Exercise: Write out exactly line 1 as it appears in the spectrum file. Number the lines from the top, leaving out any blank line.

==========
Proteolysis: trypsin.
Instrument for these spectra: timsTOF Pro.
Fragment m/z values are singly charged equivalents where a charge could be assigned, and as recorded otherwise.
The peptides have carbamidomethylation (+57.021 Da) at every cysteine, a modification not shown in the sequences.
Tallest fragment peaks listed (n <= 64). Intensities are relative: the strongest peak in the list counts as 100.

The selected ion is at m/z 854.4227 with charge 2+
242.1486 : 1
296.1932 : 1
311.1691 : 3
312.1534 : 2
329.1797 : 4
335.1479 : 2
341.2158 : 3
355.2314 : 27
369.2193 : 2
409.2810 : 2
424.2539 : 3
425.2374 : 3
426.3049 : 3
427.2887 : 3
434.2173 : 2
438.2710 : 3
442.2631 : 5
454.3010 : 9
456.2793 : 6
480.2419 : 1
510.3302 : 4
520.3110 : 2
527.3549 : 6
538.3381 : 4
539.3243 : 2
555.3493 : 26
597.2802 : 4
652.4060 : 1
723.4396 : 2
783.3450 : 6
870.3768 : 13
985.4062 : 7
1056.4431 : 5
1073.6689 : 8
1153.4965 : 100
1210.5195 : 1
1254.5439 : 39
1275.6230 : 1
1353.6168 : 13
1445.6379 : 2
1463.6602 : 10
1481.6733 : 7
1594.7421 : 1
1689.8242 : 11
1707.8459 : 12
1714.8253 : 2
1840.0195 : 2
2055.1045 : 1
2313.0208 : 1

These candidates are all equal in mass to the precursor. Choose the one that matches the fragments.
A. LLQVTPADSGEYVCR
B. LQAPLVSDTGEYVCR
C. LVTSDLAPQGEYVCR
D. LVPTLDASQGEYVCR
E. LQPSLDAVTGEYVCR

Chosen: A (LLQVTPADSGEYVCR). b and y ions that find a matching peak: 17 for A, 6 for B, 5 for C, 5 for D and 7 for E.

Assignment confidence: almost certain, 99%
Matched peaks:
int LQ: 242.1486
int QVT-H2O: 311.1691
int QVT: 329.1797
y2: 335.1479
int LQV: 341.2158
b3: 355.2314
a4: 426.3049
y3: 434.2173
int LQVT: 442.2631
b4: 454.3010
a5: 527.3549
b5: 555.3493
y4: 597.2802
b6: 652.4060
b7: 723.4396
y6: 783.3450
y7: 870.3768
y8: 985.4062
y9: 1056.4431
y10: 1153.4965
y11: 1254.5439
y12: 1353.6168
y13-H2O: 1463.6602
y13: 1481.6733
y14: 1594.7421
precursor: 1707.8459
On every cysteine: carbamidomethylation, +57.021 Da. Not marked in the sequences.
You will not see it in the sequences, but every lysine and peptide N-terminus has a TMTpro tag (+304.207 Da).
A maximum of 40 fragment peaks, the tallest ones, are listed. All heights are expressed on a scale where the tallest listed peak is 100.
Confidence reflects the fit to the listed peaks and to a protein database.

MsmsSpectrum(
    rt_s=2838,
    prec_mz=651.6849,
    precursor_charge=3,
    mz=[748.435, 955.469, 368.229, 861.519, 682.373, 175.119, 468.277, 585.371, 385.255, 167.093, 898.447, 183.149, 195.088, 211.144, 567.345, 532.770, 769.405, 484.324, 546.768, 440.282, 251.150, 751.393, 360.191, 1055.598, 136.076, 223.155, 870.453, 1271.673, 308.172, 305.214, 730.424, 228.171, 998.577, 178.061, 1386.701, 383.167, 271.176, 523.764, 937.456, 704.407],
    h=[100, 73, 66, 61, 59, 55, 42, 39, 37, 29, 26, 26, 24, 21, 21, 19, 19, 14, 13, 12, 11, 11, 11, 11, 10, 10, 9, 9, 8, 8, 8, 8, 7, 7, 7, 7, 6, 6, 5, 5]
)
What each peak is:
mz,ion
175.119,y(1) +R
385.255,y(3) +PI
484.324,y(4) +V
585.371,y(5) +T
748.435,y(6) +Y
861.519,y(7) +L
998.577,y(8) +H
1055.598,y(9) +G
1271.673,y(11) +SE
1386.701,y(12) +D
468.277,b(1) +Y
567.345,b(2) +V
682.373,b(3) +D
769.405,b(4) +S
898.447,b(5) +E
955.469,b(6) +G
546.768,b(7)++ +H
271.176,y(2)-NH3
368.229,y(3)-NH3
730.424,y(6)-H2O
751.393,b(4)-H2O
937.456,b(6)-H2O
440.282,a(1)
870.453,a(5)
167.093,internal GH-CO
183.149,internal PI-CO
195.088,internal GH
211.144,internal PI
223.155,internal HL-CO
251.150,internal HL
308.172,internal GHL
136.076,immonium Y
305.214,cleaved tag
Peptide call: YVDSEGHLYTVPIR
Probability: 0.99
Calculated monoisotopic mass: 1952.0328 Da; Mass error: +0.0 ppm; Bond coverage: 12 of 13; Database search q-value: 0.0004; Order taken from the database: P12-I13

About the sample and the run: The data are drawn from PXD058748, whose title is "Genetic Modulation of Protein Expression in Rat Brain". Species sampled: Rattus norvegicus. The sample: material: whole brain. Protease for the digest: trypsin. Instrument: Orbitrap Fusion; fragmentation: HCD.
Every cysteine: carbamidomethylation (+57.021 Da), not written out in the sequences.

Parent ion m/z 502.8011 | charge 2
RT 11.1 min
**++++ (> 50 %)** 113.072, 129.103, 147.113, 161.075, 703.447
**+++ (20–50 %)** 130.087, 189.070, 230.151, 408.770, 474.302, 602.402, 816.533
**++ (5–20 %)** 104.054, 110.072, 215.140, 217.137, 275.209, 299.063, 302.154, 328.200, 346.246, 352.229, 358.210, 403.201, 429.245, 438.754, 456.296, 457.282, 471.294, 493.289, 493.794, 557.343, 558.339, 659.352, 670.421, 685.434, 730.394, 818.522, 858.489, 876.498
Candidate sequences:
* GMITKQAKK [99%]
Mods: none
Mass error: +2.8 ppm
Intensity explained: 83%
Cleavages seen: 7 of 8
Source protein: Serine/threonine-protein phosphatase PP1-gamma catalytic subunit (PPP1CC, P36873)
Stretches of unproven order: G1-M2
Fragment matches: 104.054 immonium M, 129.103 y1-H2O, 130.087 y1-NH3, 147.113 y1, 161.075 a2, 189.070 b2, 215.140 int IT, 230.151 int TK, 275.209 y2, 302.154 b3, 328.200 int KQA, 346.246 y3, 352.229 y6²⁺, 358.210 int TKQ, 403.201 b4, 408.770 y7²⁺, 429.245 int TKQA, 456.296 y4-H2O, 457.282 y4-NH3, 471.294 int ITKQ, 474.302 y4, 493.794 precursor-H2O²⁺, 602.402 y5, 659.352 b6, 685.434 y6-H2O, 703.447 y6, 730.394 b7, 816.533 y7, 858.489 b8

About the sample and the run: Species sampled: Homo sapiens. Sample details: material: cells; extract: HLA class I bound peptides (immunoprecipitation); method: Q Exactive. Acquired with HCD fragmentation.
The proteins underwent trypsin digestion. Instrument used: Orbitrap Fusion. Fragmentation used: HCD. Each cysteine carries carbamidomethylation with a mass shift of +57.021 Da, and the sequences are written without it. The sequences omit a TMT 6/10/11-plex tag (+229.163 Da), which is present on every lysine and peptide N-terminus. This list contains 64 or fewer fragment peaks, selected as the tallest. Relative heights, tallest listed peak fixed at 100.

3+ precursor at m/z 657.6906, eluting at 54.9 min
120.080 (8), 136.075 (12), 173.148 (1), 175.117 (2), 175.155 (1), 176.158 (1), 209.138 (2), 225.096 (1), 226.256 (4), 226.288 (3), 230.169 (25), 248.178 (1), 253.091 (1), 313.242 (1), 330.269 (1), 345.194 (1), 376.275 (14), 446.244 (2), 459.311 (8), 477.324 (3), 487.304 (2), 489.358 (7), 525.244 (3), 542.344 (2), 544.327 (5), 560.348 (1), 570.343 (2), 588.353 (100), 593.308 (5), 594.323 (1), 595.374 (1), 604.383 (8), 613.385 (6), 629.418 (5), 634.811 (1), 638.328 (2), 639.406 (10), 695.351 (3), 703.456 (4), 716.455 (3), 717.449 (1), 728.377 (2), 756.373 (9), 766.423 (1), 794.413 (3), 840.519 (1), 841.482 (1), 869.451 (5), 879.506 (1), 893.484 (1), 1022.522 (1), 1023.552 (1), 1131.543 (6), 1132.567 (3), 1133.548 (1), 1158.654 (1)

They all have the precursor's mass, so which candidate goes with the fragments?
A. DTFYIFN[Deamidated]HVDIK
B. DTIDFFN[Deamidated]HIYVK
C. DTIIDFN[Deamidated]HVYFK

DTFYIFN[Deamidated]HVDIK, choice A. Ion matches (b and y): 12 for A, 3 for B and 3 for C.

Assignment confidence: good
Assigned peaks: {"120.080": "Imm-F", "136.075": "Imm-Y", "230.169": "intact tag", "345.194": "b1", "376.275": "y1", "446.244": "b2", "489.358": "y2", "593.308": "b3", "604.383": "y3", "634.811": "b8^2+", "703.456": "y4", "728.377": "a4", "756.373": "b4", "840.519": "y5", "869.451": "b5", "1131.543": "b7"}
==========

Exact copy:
Proteolysis: trypsin.